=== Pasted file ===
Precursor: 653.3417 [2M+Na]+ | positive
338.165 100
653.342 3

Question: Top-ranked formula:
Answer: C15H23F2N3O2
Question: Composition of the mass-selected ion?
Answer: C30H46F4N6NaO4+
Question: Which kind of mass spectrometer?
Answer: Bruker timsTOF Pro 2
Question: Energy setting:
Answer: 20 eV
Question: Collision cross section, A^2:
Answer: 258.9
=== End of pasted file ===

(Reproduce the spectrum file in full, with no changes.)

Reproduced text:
Precursor: 653.3417 [2M+Na]+ | positive
338.165 100
653.342 3

Question: Top-ranked formula:
Answer: C15H23F2N3O2
Question: Composition of the mass-selected ion?
Answer: C30H46F4N6NaO4+
Question: Which kind of mass spectrometer?
Answer: Bruker timsTOF Pro 2
Question: Energy setting:
Answer: 20 eV
Question: Collision cross section, A^2:
Answer: 258.9